Nearly 50 years later, we can say that those hopes have not been fulfilled. Certainly, television has had some minor successes: See, for example, Rob Jensen’s nice paper on rural women appearing to become more empowered through the presence of TV [ii]; Brij Kothari’s Same-Language Subtitling, in which subtitling movies and music videos in the recorded language appears to increase reading fluency among semi-literate viewers [iii]; or the Sabido methodology for airing soap operas with a pro-social message as a way to enhance healthcare outcomes [iv]. But, on the whole, television has not transformed education, agriculture, or poverty, even among those who own TVs and are comfortably within broadcast zones. Television penetration in India, for example, is above 50% of households, with quite a few of those televisions owned by villagers in remote, rural areas or residents of urban slums. Many more people actually watch television on a regular basis, either at neighbors’ homes or in petty shops and tea stalls. Yet, all it takes is a visit to a poor household with a TV to realize that the boob-tube is aptly nicknamed: It is not making anyone dramatically better off. Certainly, it hasn’t transformed education the way people once thought it might.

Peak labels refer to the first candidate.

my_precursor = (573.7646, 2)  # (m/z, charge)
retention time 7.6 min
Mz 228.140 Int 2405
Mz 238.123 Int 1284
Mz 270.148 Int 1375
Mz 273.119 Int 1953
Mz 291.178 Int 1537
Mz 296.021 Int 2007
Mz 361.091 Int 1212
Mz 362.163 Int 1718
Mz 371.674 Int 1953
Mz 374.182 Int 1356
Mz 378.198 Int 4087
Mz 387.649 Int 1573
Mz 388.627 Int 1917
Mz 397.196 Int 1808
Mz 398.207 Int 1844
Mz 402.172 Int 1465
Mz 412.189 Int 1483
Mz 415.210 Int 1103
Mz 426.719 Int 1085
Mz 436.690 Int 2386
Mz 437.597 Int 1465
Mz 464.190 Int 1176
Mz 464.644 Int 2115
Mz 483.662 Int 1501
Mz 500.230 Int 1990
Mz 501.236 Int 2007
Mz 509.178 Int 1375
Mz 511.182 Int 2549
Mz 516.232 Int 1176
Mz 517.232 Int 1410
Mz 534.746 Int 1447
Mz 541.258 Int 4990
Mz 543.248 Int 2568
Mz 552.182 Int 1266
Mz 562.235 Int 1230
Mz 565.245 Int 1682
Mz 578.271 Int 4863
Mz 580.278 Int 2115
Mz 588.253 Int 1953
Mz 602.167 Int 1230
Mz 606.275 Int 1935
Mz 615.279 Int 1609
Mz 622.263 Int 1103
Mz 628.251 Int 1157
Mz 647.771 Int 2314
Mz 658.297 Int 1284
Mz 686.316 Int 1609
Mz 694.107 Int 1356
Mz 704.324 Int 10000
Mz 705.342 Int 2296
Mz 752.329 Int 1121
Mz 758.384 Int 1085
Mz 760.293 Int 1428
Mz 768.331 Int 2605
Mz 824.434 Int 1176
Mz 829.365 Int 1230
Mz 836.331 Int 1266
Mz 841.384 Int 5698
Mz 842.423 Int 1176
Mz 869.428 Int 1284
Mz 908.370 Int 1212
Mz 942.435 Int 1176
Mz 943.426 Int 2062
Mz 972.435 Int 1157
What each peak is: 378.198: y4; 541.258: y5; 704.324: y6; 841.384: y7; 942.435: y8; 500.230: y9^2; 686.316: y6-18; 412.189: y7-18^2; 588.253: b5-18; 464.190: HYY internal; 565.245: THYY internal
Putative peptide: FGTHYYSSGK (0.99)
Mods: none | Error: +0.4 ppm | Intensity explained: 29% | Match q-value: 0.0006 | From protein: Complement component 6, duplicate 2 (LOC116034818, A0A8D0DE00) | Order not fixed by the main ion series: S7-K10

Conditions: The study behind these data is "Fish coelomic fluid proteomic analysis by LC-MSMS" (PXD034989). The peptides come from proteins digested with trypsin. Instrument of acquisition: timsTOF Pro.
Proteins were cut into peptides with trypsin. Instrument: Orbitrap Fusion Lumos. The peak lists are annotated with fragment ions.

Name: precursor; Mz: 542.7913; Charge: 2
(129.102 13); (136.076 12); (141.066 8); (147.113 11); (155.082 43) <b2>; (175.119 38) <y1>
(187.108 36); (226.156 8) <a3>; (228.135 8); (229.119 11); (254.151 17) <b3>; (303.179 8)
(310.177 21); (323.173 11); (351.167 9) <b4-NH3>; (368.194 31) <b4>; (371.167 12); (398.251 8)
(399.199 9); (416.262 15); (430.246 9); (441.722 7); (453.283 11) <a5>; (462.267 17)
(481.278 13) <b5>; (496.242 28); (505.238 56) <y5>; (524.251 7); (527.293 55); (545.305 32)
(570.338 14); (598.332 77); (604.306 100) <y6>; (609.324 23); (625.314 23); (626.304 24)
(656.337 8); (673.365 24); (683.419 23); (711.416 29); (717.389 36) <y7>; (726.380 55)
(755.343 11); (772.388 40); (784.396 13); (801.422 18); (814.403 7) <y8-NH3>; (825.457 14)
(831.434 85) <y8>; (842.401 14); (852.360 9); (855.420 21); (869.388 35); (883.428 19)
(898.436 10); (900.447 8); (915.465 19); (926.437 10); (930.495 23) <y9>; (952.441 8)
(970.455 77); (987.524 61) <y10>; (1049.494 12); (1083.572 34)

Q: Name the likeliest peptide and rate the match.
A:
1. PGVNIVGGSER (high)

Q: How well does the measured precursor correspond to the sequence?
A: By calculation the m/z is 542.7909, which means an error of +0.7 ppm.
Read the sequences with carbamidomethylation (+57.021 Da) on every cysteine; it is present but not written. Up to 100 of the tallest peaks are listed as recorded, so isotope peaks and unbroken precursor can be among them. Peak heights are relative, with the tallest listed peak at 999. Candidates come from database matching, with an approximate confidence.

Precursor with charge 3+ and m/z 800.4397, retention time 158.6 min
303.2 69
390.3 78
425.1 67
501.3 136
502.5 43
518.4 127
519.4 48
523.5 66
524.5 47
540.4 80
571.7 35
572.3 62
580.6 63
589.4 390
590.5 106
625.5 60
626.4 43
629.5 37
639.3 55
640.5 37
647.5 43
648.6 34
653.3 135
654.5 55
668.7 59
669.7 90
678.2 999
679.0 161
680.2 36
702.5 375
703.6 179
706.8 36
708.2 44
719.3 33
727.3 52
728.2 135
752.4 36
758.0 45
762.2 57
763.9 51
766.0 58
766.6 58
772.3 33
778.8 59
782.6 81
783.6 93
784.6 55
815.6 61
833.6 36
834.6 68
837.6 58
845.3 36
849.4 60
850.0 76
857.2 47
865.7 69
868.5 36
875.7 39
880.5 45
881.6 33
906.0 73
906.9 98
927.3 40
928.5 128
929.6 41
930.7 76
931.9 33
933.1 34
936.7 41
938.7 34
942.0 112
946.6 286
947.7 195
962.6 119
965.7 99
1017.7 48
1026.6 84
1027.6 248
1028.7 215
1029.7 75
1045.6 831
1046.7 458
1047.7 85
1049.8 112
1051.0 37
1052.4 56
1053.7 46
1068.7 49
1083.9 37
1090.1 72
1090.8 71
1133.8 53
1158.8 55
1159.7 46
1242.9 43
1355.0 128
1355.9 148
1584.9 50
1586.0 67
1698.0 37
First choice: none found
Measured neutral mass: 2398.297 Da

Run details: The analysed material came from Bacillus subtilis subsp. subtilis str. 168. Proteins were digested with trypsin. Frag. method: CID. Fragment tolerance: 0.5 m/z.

The problem isn’t TV. It’s what we do with it. And what we do with it has nothing to do with technology; it has to do with us… human beings. Both, those human beings in power and what they choose to stream on the airwaves, and those who human beings who consume, and what and how they elect to watch.

(Some might argue that even if television hasn’t made anyone materially well-off, maybe it’s made people happier in their poverty by entertaining them. Maybe, but those people should then consider the recent history of Bhutan, home of Gross National Happiness: They were poor and happy until the spread of TV showed them what a wealthier life looked like; they stayed poor, but became less happy. And, in any case, are we sure that a world of poor, mindless, TV-watching zombies is better than a world of poor people working themselves out of their plight?)